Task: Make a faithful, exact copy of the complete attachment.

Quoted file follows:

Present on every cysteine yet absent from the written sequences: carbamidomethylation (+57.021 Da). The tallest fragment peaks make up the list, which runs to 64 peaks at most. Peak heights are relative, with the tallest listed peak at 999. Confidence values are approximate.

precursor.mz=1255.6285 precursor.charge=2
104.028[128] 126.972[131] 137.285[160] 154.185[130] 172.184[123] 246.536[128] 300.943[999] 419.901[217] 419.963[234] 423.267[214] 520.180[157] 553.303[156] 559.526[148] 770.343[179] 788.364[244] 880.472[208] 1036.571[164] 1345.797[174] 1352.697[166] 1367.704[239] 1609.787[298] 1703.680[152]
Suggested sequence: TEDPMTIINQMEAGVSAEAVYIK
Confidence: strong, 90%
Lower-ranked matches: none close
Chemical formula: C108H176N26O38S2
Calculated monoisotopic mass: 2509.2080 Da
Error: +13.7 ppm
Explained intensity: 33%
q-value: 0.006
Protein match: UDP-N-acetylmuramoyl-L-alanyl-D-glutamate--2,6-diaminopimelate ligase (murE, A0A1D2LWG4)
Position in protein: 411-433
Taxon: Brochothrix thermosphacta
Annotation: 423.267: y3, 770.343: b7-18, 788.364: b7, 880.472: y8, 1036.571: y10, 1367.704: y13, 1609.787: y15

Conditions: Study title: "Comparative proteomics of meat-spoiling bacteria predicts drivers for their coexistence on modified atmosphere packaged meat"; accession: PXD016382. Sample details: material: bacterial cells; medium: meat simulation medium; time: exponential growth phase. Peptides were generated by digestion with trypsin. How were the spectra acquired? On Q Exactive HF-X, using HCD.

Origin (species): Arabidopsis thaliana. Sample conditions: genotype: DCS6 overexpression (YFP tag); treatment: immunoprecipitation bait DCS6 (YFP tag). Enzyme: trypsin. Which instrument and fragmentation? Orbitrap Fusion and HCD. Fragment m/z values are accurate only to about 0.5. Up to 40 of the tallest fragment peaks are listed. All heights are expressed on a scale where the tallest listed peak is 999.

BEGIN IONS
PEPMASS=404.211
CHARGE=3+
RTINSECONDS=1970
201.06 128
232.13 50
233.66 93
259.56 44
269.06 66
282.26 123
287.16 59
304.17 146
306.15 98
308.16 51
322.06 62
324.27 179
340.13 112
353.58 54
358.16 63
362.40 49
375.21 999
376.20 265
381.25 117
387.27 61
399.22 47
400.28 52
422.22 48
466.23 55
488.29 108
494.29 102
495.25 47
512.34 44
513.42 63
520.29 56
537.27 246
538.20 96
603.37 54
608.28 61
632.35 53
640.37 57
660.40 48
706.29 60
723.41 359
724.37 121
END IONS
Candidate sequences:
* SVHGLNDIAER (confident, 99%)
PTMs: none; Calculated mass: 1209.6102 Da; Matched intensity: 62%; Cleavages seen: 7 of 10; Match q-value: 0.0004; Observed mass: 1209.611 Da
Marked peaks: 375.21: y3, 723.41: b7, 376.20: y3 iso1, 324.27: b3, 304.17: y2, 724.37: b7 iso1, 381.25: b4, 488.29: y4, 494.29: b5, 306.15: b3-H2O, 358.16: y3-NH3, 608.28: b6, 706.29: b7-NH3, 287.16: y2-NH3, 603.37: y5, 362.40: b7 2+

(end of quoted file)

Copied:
Present on every cysteine yet absent from the written sequences: carbamidomethylation (+57.021 Da). The tallest fragment peaks make up the list, which runs to 64 peaks at most. Peak heights are relative, with the tallest listed peak at 999. Confidence values are approximate.

precursor.mz=1255.6285 precursor.charge=2
104.028[128] 126.972[131] 137.285[160] 154.185[130] 172.184[123] 246.536[128] 300.943[999] 419.901[217] 419.963[234] 423.267[214] 520.180[157] 553.303[156] 559.526[148] 770.343[179] 788.364[244] 880.472[208] 1036.571[164] 1345.797[174] 1352.697[166] 1367.704[239] 1609.787[298] 1703.680[152]
Suggested sequence: TEDPMTIINQMEAGVSAEAVYIK
Confidence: strong, 90%
Lower-ranked matches: none close
Chemical formula: C108H176N26O38S2
Calculated monoisotopic mass: 2509.2080 Da
Error: +13.7 ppm
Explained intensity: 33%
q-value: 0.006
Protein match: UDP-N-acetylmuramoyl-L-alanyl-D-glutamate--2,6-diaminopimelate ligase (murE, A0A1D2LWG4)
Position in protein: 411-433
Taxon: Brochothrix thermosphacta
Annotation: 423.267: y3, 770.343: b7-18, 788.364: b7, 880.472: y8, 1036.571: y10, 1367.704: y13, 1609.787: y15

Conditions: Study title: "Comparative proteomics of meat-spoiling bacteria predicts drivers for their coexistence on modified atmosphere packaged meat"; accession: PXD016382. Sample details: material: bacterial cells; medium: meat simulation medium; time: exponential growth phase. Peptides were generated by digestion with trypsin. How were the spectra acquired? On Q Exactive HF-X, using HCD.

Origin (species): Arabidopsis thaliana. Sample conditions: genotype: DCS6 overexpression (YFP tag); treatment: immunoprecipitation bait DCS6 (YFP tag). Enzyme: trypsin. Which instrument and fragmentation? Orbitrap Fusion and HCD. Fragment m/z values are accurate only to about 0.5. Up to 40 of the tallest fragment peaks are listed. All heights are expressed on a scale where the tallest listed peak is 999.

BEGIN IONS
PEPMASS=404.211
CHARGE=3+
RTINSECONDS=1970
201.06 128
232.13 50
233.66 93
259.56 44
269.06 66
282.26 123
287.16 59
304.17 146
306.15 98
308.16 51
322.06 62
324.27 179
340.13 112
353.58 54
358.16 63
362.40 49
375.21 999
376.20 265
381.25 117
387.27 61
399.22 47
400.28 52
422.22 48
466.23 55
488.29 108
494.29 102
495.25 47
512.34 44
513.42 63
520.29 56
537.27 246
538.20 96
603.37 54
608.28 61
632.35 53
640.37 57
660.40 48
706.29 60
723.41 359
724.37 121
END IONS
Candidate sequences:
* SVHGLNDIAER (confident, 99%)
PTMs: none; Calculated mass: 1209.6102 Da; Matched intensity: 62%; Cleavages seen: 7 of 10; Match q-value: 0.0004; Observed mass: 1209.611 Da
Marked peaks: 375.21: y3, 723.41: b7, 376.20: y3 iso1, 324.27: b3, 304.17: y2, 724.37: b7 iso1, 381.25: b4, 488.29: y4, 494.29: b5, 306.15: b3-H2O, 358.16: y3-NH3, 608.28: b6, 706.29: b7-NH3, 287.16: y2-NH3, 603.37: y5, 362.40: b7 2+